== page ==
The ideas trait is about the writing’s overall message and meaning. Ideas are strong when they are clear and focused and move from the general to specific. Authors might convey ideas by drawing and/or writing. The following books could be used for teaching mini-lessons on illustrating that ideas for writing often come from every day situations or real life occurrences.
I’m in Charge of Celebrations by Byrd Baylor
Examples of all the celebrations in everyday life that are worthy of writing!
Fireflies by Julie Brinckloe
Sometimes the smallest moments in a story are what make it special!
Whoever You are by Mem Fox
Out of the Ocean by Debra Fraser
Ugly Fish by Kara LaReau
Imagine a Day by Sarah L. Thomson
Visiting Day by Jacqueline Woodson
Think of organization as the skeleton that holds a building together. Same goes for writing. If you look closely at the work of even emergent writers, we need to coach and point out organization. The following books could be used for teaching examples of the different ways that authors might organize their writing.
Voice is the writer’s passion for the topic coming through loud and clear. It’s what keeps us turning the pages of a story long after bedtime. It’s what makes us laugh or cry. Voice is what writers use to assert their own way of looking at an idea.
Train to Somewhere by Eve Bunting
Historical fiction that tells the story of orphaned children looking for homes. The main character Marianne tells her story by capturing all the fear, grief and hope that these children most certainly felt.
Diary of a Worm by Doreen Cronin
A comical book about the life through an earthworm’s writing!
Yesterday I had the Blues by Jeron Ashford Frame
Writing with voice means writing with emotion… this book is full of emotion as described by a young boy who starts out the blues, but winds up with the greens…
In November or The Relatives Came both by Cynthia Rylant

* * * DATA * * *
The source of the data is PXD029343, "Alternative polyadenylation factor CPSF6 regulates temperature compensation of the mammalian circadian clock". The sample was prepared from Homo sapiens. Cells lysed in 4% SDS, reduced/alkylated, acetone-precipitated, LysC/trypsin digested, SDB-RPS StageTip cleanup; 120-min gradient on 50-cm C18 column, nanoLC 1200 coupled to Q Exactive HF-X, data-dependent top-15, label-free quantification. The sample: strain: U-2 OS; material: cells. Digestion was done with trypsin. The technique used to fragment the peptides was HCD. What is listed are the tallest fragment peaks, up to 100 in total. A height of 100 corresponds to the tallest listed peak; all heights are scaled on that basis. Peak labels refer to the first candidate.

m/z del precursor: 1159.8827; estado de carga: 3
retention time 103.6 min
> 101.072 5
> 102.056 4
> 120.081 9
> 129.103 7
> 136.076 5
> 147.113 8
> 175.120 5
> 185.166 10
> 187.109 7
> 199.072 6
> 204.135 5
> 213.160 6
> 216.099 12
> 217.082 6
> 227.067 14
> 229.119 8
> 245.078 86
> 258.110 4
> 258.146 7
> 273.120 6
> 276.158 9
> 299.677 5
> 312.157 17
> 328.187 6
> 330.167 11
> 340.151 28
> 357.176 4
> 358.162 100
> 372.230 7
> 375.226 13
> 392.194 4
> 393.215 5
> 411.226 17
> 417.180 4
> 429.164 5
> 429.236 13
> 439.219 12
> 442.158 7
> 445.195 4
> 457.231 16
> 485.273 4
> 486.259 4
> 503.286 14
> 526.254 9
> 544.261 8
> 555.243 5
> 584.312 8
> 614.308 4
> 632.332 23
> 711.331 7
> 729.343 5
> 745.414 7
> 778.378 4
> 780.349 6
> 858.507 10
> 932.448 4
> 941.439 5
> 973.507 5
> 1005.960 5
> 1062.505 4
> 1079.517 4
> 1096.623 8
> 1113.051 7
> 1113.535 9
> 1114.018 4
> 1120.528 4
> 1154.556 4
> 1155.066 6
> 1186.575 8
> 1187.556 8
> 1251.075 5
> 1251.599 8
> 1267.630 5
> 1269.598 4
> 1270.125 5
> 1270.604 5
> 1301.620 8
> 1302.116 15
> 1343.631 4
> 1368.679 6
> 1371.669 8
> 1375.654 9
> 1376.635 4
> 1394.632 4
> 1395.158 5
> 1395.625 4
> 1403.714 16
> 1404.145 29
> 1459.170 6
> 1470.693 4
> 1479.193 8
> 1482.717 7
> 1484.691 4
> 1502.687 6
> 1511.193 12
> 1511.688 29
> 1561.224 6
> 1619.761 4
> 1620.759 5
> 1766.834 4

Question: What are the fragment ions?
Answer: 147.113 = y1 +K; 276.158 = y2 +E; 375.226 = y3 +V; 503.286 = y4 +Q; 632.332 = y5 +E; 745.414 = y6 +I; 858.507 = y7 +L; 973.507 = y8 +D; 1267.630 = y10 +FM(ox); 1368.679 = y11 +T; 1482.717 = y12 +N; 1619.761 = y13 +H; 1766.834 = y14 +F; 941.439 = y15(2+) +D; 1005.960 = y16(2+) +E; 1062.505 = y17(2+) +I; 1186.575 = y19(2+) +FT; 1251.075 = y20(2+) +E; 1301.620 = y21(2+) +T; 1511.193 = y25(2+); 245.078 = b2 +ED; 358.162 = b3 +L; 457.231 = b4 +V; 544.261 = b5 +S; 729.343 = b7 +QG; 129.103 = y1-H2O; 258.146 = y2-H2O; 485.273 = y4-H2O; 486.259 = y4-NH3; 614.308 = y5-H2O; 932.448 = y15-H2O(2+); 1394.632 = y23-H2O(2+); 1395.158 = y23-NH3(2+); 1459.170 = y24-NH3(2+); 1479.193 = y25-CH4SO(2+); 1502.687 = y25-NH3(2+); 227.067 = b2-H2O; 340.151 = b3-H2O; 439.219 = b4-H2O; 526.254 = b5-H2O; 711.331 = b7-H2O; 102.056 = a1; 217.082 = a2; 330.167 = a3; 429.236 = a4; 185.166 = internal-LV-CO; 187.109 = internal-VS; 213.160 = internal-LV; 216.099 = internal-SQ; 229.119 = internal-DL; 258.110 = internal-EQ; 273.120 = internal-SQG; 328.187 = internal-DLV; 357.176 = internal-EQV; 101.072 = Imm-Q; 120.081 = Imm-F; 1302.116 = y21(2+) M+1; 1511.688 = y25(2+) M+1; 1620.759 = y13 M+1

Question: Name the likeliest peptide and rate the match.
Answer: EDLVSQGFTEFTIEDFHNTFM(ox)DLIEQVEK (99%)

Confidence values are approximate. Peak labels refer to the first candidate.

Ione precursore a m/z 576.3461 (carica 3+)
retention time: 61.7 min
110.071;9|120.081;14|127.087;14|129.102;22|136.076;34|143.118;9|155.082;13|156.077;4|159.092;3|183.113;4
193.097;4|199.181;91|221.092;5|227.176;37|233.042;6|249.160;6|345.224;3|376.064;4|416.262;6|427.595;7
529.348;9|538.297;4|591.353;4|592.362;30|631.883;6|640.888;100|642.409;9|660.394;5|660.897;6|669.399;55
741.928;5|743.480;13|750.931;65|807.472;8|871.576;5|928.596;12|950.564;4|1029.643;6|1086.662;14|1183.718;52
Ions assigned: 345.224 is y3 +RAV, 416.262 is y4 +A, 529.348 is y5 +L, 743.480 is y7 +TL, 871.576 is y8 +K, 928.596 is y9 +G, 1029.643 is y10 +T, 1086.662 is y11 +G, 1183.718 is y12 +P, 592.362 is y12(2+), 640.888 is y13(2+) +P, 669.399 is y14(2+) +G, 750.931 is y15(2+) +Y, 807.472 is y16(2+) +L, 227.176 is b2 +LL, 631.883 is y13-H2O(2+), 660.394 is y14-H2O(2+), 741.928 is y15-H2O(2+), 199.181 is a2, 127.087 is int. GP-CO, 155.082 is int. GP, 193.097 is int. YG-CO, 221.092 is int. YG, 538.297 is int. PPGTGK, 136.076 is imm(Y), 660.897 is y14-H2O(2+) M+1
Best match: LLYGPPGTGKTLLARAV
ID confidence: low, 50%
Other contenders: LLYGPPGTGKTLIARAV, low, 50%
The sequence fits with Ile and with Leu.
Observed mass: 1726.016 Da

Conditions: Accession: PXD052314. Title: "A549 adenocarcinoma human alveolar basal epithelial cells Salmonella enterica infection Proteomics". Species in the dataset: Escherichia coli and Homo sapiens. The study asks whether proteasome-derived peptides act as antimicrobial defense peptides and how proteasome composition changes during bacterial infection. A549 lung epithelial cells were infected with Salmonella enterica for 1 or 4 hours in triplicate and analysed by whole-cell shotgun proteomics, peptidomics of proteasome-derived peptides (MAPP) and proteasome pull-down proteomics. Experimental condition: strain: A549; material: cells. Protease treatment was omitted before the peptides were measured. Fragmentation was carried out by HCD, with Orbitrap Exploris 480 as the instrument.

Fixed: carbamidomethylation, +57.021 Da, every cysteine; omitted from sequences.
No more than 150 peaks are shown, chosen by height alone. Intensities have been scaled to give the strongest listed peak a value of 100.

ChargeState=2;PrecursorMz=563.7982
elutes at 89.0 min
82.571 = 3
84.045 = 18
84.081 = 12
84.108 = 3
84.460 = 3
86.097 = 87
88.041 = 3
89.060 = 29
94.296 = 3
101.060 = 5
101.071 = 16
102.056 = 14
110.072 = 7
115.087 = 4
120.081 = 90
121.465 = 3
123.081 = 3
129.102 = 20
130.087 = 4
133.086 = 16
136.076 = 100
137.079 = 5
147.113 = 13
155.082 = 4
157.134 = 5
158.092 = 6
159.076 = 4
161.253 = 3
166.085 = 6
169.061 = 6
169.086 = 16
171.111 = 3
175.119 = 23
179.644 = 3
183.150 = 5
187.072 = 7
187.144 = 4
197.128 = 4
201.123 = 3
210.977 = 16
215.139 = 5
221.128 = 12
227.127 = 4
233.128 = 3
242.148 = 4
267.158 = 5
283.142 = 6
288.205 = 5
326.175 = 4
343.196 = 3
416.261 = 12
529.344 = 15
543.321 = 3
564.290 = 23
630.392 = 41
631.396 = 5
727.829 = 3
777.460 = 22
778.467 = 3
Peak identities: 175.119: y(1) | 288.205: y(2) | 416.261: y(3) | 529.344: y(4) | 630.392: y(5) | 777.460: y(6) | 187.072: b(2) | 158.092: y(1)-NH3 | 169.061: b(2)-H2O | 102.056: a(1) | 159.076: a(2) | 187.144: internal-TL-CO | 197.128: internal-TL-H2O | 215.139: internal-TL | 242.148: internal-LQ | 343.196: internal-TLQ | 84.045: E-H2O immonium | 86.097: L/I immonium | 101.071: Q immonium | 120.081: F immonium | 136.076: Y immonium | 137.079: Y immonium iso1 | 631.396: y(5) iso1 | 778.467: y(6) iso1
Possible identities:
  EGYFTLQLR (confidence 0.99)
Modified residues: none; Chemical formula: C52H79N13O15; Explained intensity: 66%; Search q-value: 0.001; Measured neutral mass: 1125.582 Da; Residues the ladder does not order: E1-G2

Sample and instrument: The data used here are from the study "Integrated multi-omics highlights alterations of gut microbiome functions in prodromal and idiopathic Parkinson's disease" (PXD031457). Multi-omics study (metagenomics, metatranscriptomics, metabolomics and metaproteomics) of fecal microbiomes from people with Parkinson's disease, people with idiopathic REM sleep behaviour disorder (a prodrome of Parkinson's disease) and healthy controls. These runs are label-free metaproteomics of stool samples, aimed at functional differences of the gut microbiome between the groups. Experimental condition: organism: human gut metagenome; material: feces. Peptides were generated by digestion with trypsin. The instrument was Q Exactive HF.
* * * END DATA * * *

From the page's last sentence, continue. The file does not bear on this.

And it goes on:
The Widow’s Broom by Chris VanAllsburg
The Other Side by Jacqueline Woodson
Expanding Word Choice
When we explore word choice in the classroom, we focus on the parts of speech that writers use to convey meaning—the nouns, verbs adjectives, adverbs, pronouns… and so on. But, word choice is NOT about grammar. It’s about carefully selecting descriptive words that create an image in the reader’s mind. The idea is to find books that give examples of descriptive and interesting words.
Max’s Words by Kate Banks
A text about a little boy who discovers lots of really great words! A great introduction to the concept of descriptive, juicy word choice
The author relies heavily on extravagant uses of words to engage the reader and create pictures of larger than life characters and places!
Things that are Most in the World, Barrett
Teaches about extreme adjectives or superlatives and is organized around a predictable pattern.
Lauren McGill’s Pickle Museum by Jerdine Nolen
Piggie Pie by Margie Pelatini
A very funny book… could work for several traits, voice and ideas along with word choice work for this one!
The sentence fluency trait has two dimensions, the grammar that makes a group of words into a good sentence and attention to variation in the way sentences can sound. The idea is to find books that have varying sentence structures in a way that contributes to rhythm and flow. We can do this by teaching our students to begin sentences in different ways, to combine sentences, and to write sentences of different lengths.
The Important Book by Margaret Wise Brown
Featuring poetry that is created using a pattern… also useful in teaching main idea and details
Home Run: The Story of Babe Ruth by Robert Burleigh
Many words and phrases that flow together with differing lengths and structures. A good example of the beauty of language
Rap a Tap Tap: Here’s Bojangles—Think of That by Leo and Diane Dillon
Words that have rhythm!
The Jazz Man by Karen Ehrhardt
John Henry by Julius Lester
Poetry Speaks to Children, Elise Paschen, Editor
A Chair for my Mother by Vera B. Williams
Conventions should guide the reader through the text making it easy to read and understand. We can help writers strengthen conventions by encouraging the correct spelling of words that matter and using punctuation to enhance meaning. These picture books give examples of conventions such as asking questions or dialogue that our students might emulate.
Our Librarian Won’t tell us Anything! By Toni Buzzeo
This book holds many lessons including using all captials to emphasize key words.
Duck on a Bike by David Shannon
So you Want to Be President? By Judith St. George
A great model for using capital letters at the beginning of names… and questions.
How one tiny comma can change meaning in BIG ways!
Alexander and the Terrible, Horrible, No Good, Very Bad Day by Judith Viorst
Don’t Let the Pigeon Drive the Bus, by Mo Willems
Appearance or the visual appeal of pictures and words together in a book are at the heart of this trait… These books were selected because they show strength in presentation that your students might want to try with their own publications… whether it is through the interesting use of white space, the choice of font, the style of the illustrations, or how the text and pictures are laid out on the page… each book has visual appeal!